Personally, my desk (which is in my bedroom) doubles as a vanity, and I use the bottom half of an Ikea Billy Bookcase ($50) for storage. I've outfitted the bottom shelves with a set of Oxberg Doors ($30 each) to hide my products, and the top shelves (which are uncovered) are reserved for decor.
Step three: Map out your storage and get clear bins to keep you organized
"Within our drawers and vanities, we use clear plastic so you can see what you're doing and then divide things 'like with like,'" says Lightfoot. "So lipsticks are together and lotions are together, and it keeps you honest about how much you have."
For my beauty product organization, I used The Container Store's Luxe Acrylic Modular Makeup System ($10 to $35) and the InPlace Shelving Picture Ledge ($18) to store my everyday products.
You can mix and match these items to figure out the best combination for your needs. For my products, I opted for one large drawer, two medium drawers, three medium short drawers, two small short drawers, and the large organizer to top it off. The total cost was $152 before tax.
I store my makeup brushes, lash products, brow products, and concealers in cups, and I love using this picture ledge to keep them off my desk but still within reach. I also use it to store a few face products, my Philips Sonicare ($190) toothbrush and my Foreo Luna 3 ($199) face tool. Sharing one bathroom with three other girls means in-bathroom storage space is limited, so I like keeping these items in my room.
In my Billy bookcase, I used eight of The Home Edit Stacking Pantry Bins ($22) and the Small Acrylic Organizer Shelf ($19) from The Container Store. I also used a makeup organizer that I’ve owned for years that is similar in size to this Cq acrylic Clear Makeup Organizer ($30) in medium with eight drawers.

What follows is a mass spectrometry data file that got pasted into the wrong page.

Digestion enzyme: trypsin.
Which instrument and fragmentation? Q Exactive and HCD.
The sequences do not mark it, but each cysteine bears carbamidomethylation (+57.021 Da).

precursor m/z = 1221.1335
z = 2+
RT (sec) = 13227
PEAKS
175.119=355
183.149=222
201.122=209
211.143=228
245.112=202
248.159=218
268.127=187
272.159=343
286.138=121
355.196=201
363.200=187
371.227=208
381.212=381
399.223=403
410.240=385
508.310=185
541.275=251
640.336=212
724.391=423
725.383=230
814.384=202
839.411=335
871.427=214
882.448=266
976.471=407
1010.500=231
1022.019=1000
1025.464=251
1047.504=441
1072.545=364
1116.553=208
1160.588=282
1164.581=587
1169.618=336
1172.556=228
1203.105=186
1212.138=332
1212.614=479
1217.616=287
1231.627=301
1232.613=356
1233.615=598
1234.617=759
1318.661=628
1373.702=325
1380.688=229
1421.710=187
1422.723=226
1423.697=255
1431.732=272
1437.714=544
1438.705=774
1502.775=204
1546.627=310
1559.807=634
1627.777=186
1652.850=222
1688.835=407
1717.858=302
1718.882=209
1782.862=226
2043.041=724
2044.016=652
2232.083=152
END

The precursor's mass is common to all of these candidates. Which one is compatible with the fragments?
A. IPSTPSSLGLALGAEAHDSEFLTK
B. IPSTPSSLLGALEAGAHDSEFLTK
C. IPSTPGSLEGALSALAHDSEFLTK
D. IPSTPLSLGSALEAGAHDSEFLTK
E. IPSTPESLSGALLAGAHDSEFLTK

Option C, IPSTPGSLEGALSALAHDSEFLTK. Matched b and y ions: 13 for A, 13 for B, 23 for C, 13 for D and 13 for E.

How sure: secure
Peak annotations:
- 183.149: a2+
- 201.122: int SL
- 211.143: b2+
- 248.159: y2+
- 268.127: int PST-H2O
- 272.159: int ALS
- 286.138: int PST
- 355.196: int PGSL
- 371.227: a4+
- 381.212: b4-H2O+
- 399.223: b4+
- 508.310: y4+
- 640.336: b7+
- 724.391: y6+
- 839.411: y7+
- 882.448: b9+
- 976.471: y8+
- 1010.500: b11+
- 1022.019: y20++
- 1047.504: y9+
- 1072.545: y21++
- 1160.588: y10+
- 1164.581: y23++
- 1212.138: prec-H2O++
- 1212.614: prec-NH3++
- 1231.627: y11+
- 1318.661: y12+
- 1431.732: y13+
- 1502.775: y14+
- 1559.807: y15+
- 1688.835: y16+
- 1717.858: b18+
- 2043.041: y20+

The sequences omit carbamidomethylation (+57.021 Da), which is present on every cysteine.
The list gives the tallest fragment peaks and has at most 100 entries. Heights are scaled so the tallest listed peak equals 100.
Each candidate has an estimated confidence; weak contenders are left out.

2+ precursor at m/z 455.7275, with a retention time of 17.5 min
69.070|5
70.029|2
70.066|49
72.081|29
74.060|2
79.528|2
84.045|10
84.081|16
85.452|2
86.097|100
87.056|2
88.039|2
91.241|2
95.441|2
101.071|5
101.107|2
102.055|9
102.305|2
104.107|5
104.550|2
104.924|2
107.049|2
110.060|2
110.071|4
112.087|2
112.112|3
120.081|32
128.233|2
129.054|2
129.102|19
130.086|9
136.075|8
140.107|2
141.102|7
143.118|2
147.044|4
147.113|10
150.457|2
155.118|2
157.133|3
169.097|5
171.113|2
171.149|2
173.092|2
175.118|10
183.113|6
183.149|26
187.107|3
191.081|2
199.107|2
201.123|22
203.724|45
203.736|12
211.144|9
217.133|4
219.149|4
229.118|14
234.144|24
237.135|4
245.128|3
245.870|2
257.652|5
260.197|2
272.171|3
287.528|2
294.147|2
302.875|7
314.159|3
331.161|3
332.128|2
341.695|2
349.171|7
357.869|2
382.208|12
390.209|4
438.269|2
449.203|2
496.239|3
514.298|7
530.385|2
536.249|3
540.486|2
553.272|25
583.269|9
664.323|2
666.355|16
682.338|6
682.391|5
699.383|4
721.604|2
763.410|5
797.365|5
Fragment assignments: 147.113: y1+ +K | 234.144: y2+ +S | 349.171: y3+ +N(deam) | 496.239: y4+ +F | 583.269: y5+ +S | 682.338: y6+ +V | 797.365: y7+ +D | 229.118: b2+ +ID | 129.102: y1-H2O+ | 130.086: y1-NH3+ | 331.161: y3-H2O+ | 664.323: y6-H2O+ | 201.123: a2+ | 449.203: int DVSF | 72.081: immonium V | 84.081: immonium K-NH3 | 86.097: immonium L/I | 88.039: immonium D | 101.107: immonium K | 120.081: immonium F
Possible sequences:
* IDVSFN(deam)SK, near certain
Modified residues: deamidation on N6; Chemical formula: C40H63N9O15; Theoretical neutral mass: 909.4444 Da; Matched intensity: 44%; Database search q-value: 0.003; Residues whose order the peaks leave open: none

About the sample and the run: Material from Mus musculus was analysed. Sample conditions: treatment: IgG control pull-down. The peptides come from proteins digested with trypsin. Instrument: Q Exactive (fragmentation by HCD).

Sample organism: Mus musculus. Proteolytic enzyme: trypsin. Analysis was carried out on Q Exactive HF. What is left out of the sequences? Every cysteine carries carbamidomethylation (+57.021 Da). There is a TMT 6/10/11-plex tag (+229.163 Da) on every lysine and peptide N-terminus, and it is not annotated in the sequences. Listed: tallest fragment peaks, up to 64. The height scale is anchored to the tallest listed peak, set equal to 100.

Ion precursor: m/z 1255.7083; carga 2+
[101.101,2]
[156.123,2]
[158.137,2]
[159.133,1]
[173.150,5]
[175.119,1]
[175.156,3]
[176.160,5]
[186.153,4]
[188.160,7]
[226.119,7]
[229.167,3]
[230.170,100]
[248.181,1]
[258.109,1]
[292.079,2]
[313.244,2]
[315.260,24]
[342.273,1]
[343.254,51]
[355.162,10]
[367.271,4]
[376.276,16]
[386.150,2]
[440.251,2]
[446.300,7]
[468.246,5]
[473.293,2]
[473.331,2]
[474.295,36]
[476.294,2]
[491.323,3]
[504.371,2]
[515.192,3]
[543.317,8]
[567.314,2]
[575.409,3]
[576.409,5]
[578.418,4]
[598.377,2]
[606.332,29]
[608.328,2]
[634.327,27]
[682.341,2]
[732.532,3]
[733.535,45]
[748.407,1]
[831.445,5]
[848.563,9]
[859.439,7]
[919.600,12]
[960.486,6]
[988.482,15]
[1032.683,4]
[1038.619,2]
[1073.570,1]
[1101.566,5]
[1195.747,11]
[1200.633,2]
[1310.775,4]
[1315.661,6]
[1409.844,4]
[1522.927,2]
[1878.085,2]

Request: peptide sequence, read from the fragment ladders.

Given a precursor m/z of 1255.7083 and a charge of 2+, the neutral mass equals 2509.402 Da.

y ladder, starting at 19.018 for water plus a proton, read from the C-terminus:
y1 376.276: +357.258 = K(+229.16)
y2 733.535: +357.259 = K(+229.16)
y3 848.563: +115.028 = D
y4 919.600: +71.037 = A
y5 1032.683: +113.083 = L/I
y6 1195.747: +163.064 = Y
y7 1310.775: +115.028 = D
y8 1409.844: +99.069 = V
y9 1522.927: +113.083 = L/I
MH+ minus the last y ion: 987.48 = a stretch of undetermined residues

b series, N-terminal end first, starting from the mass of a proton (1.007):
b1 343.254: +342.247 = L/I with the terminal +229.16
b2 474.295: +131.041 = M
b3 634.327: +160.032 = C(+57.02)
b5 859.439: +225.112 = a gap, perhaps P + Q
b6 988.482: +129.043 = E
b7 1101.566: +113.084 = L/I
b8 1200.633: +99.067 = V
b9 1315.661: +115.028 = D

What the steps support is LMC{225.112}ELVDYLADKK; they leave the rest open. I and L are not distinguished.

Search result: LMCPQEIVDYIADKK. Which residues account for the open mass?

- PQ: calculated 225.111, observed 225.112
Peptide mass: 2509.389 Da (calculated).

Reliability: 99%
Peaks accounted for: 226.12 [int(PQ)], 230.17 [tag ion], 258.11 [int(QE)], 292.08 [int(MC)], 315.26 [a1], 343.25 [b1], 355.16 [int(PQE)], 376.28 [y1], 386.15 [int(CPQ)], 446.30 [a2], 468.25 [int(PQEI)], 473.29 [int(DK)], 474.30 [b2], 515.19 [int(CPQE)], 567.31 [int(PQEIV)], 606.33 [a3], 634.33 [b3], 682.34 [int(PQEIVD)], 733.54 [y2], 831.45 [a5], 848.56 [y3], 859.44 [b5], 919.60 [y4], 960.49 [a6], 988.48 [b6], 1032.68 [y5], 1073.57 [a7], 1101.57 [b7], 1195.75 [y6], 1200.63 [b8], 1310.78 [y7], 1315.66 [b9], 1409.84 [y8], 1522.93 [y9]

I put my body products on the bottom shelf, and since they’re generally all body creams and lotions, I didn’t feel the need to use separate bins. So I just used this shelf to create two levels for storing smaller products.
These bins are 10 inches long x 10 inches wide x 6 inches tall. So within the Billy bookcase, I was able to configure my shelves to four, stacked two and two, on the top shelf and four (two side-by-side and two stacked on the middle shelf). The door hinges don’t allow you to fill the top and bottom shelf with the bins, but theoretically, I could have fit six bins on the second shelf.
I used my organizer to house all of my lipsticks, sheet masks, and under-eye patches.
Step four: Add labels
Pawlowski says using labels to group products by type can help keep you organized. I used the Cricut Joy Starter Kit ($150) to create the perfect, minimal labels for my face products.
Using the Cricut Joy was honestly so fun. After watching a few tutorials on YouTube I felt comfortable using the machine and creating my labels. I loved being able to cut out a font and make the text the perfect size.
Step five: Enjoy!
Getting all of my products organized makes me so happy: I love that I basically have what feels like a mini beauty store in my bedroom. Following Pawlowski and Lightfoot's tips has made getting ready for the day easier and more enjoyable. Plus, it's easier to keep my space tidy when every item has a home.